An exception having been taken to the following part of the court's charge, it is maintained that an error was committed in giving it, viz.: “(3) I instruct you that, as a matter of law, the lack of names of the principal and sureties in the body of the bond, lack of justification by two of the sureties, minutes or entries opposite the names of the sureties who signed, and failure of the principal to sign the bond, are not fatal defects, and do not, of themselves alone, render the bond void. The effect of these was to put the county upon inquiry, at the time IIuntington offered the bond, as to Huntington's authority to deliver the same as a completed obligation for the purpose claimed by the plaintiff, and the plaintiff will be held bound by any facts which you find it would then have ascertained by reasonable inquiry and investigation."
To render the instruction complained of intelligible, it is deemed proper to set out a copy of the bond, which, omitting the justification of the sureties thereon, is as follows: “State of Oregon, County of Baker-ss:
“Whereas, at an election held on the 4 day of June, 1900, A. H. Huntington was duly elected sheriff of the County of Baker, State of Oregon, we, A. L. Brown, -, and
hereby undertake that if the said A. H. Huntington shall not pay over according
to law all money that may come into his on the face of the instrument relieved the hands by virtue of such office, and otherwise sureties from liability thereon for a delivery well and faithfully perform the duties of and acceptance thereof without their knowlsuch office, that we, or either of us, will pay edge and consent. Johnston v. Kimball Townto the state of Oregon the sum of ten thou- ship, 39 Mich. 187, 33 Am. Rep. 372; Hall v. sand dollars.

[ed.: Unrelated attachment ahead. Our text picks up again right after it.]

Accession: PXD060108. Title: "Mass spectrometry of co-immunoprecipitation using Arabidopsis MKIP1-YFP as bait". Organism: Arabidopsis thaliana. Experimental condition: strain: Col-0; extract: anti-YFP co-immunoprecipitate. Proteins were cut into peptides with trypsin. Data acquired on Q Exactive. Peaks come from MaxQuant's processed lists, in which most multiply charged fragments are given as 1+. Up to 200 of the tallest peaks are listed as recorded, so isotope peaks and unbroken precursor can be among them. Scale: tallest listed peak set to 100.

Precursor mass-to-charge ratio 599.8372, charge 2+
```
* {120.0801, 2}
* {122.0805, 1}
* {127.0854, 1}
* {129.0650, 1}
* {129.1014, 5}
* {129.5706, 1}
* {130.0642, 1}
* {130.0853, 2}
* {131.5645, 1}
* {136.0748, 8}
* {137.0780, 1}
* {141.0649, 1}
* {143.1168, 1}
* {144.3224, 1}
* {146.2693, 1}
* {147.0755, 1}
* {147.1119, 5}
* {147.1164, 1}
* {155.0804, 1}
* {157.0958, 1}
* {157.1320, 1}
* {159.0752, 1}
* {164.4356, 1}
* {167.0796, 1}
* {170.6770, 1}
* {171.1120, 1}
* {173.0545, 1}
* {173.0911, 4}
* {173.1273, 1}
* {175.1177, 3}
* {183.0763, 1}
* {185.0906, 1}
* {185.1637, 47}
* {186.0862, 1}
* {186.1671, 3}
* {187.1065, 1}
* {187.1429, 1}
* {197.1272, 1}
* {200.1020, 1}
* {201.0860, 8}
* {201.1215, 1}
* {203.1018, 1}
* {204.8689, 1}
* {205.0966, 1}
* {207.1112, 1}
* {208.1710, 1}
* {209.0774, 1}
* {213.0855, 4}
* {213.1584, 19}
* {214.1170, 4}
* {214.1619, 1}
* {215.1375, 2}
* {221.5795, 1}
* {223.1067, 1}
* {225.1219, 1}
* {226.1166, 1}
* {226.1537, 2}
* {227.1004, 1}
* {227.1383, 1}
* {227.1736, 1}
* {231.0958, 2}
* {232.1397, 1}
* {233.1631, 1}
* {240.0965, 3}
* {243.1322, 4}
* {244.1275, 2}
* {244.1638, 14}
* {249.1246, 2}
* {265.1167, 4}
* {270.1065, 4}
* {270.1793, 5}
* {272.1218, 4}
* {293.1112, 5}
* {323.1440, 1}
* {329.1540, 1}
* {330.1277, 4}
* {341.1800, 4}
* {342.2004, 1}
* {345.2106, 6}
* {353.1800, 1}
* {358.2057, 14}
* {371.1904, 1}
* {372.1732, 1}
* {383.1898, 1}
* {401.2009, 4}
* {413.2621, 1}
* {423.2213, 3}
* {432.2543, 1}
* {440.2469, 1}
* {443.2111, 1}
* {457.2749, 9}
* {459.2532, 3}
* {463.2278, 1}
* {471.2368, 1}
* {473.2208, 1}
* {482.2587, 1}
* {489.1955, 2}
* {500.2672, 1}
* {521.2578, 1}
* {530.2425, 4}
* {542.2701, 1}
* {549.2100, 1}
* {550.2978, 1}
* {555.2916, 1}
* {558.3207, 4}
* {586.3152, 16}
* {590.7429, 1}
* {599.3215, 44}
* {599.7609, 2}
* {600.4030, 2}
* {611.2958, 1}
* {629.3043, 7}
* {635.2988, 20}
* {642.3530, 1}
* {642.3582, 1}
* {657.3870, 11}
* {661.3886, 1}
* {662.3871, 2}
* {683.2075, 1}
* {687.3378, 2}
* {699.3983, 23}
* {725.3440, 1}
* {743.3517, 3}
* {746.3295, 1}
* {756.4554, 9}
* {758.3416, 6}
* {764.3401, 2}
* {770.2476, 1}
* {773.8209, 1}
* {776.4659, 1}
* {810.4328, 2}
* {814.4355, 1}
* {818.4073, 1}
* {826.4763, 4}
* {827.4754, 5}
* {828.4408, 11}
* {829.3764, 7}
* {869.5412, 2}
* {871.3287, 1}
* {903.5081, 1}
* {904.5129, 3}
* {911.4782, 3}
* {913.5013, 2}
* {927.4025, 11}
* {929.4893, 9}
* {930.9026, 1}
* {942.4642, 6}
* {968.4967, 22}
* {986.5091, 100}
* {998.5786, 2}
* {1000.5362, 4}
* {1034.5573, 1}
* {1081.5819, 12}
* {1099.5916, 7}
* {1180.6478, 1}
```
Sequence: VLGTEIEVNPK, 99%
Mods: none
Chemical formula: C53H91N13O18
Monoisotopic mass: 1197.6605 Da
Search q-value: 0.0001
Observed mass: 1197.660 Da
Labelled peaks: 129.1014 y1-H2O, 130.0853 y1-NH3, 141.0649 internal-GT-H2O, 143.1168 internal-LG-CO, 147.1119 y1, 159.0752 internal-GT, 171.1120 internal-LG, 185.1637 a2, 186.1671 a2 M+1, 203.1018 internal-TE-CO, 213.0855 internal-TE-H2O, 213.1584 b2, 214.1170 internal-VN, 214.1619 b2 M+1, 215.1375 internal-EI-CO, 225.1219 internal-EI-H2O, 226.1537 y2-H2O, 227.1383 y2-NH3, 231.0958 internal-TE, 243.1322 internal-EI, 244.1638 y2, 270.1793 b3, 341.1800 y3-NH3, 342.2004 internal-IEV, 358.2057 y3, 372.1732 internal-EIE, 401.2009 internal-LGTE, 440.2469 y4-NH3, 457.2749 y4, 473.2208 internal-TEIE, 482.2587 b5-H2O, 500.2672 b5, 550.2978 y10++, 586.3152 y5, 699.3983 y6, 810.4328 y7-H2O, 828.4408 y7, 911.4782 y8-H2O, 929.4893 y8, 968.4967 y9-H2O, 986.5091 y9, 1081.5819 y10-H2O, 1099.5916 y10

Parker, 39 Mich. 287. In the case at bar, For $1,000.00....A. L. Brown. (Seal.)
though the bond on its face states that Hunt$2,000.00....James Fleetwood. (Seal.) ington was duly elected sheriff, etc., he is $1,000.00....D. Cartwright. (Seal.)
not designated therein as principal, and, as $1,000.00....Harry A. Duffy. (Seal.) the only person named as a party is A. L 1,000.00....J. T. Fyfer. (Seal.) Brown, who signed the instrument, no notice
1,000.00....J. W. Isenhofer. (Seal.)" on that account could have been imparted to As evidence of the ability of the sureties to
the plaintiff of any failure to execute the unperform the undertaking, and as to the surren
dertaking. der of the instrument, we take the following
As the other parts of the instruction comexcerpt from a former opinion: “It appears plained of state the defendants' theory of the from accompanying certificates that Duffy,
case they will not be considered, believing Fyfer, Cartwright, and Isenhofer justified,
that no error was committed as alleged. but not so with Fleetwood and Brown. It is
Exceptions having been taken to the folalleged that Huntington delivered the writing